Table of Contents
*This post may contain affiliate links. As an Amazon Associate we earn from qualifying purchases.
When buying a new piece of jewelry, whether it be a diamond or another precious metal like platinum and white gold; there are many things to consider before making the purchase. One thing that is important for anyone purchasing an item over $100 dollars (or more) is the country of origin. When looking at rings this can become even more complicated as there are so many different countries where these items originate from. This article will explain what the different country’s gold means.
So if I’m looking at a ring from a particular nation such as India, China or Russia then I need to know what those nations stand for in order to make a good decision about which one to buy. So lets take a look at some basic information regarding each of these three Asian countries.
Gold From India
First off we’ll start with India. The Indian government regulates the export of gold bars and coins by setting strict guidelines. All exported gold must first go through an official inspection process and all exports are recorded and logged by weight and grade. These regulations ensure no less than 92% purity and also keep track of any suspicious transactions.
It should come as no surprise that most people who buy gold from India prefer to use certified gold rather than bullion when they do their own trading. Certified Gold offers peace of mind since it has been tested and verified by the appropriate authorities.
If someone was trying to smuggle gold out of the country without reporting it stolen then a certificate would prove that fact. Another benefit to using certified gold is that once the transaction has been completed you don’t have to worry about selling it again unless you want to sell directly to an end user instead of a dealer.
Now here’s something interesting – if you’re planning on importing gold into Canada, Australia or New Zealand you may want to check with them about doing business with non-certified gold. In my experience dealers often try to get around these rules but sometimes the customs agents just aren’t paying attention.
Gold In China
China on the other hand doesn’t require any certification testing for imported goods; however, they still apply similar standards to the ones used in India. As well they only allow 20 grams of scrap per year. Since they import much more than that every year they obviously don’t waste time sending anything back.
They also seem very keen on keeping records of everything including serial numbers and weights. Again, as long as the gold hasn’t been tampered with then it shouldn’t be hard to trade it later on down the road.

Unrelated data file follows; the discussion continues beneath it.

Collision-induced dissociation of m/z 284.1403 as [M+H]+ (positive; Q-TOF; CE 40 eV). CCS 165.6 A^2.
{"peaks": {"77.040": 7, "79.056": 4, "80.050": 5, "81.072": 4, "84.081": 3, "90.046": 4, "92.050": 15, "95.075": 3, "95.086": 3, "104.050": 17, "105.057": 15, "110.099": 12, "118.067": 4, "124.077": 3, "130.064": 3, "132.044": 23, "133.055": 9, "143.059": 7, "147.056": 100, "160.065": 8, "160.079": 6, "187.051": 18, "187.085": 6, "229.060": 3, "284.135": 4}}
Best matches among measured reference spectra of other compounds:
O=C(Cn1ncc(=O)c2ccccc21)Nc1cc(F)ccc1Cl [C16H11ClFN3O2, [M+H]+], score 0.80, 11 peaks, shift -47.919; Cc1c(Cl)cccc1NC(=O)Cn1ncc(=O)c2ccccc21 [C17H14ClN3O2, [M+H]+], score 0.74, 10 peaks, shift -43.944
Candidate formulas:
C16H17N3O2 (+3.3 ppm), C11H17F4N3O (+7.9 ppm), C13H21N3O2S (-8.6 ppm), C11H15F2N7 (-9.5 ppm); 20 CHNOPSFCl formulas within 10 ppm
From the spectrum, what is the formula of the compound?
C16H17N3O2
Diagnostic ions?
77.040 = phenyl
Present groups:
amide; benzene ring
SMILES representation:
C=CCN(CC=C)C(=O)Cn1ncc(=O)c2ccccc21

Lastly, Chinese citizens tend to hold onto their gold longer than Indians. Average holding times are usually 12 months compared to 6 months in India. Also unlike in India they tend not to store it right next to their homes because of cultural reasons. Instead they typically invest in real estate or stocks.
Gold In Russia
Finally, lastly, Russian citizens seem to hoard their gold while waiting until prices drop lower. Their average holding times range between 3 years and 2 decades depending upon nationality.
Gold In South Africa
Now that we’ve covered India, China and Russia let us move on to South Africa. Unlike the previous two countries, South Africans actually produce more gold than they consume. For example, in 2020 alone they produced 90 metric tons worth approximately US$5.5 billion. However, due to high demand of gold from international markets they were unable to meet that amount. Most of their production went towards exporting it to various countries.
Although they did manage to increase supply slightly in recent years yet overall consumption remained higher than production levels throughout those same years. Despite being the biggest producer though, they don’t really have too many rules regulating their imports.
There are certain restrictions placed on foreign companies coming in to set up operations within South African borders but these are mostly related to taxes. Overall, foreigners wanting to acquire physical gold in SA simply need to bring in 100 oz bars. Once delivered these can either be stored locally or shipped elsewhere. No tests are required.
Because of their large reserves of gold, SA residents are able to swap their domestic currency for gold at several banks throughout the country. Similar to the other countries mentioned above, most buyers choose to deal in certified gold rather than unallocated gold since it provides greater security.
Gold In America
The final country we’ll cover today is America. Like the others discussed thus far American citizens face few restrictions when dealing with gold. As an added bonus the U.S. dollar is currently the world reserve currency meaning they are actively buying gold from abroad.
Americans are allowed to carry 10oz bars of pure gold or 50g rounds of 999 silver with themselves whenever traveling outside the United States provided that they declare the total weight and type of precious metals they are bringing along with them. However, for purposes of taxation, gold held by individuals is classified differently than gold owned by private businesses.
That said, you’d have to register with the IRS yourself in order to handle tax issues properly. You should speak to a licensed professional in order to find out what specific requirements exist in your state.
All of the preceding discussion applies equally well to gold purchased online as well. After all, why wouldn’t you want to pay for quality service?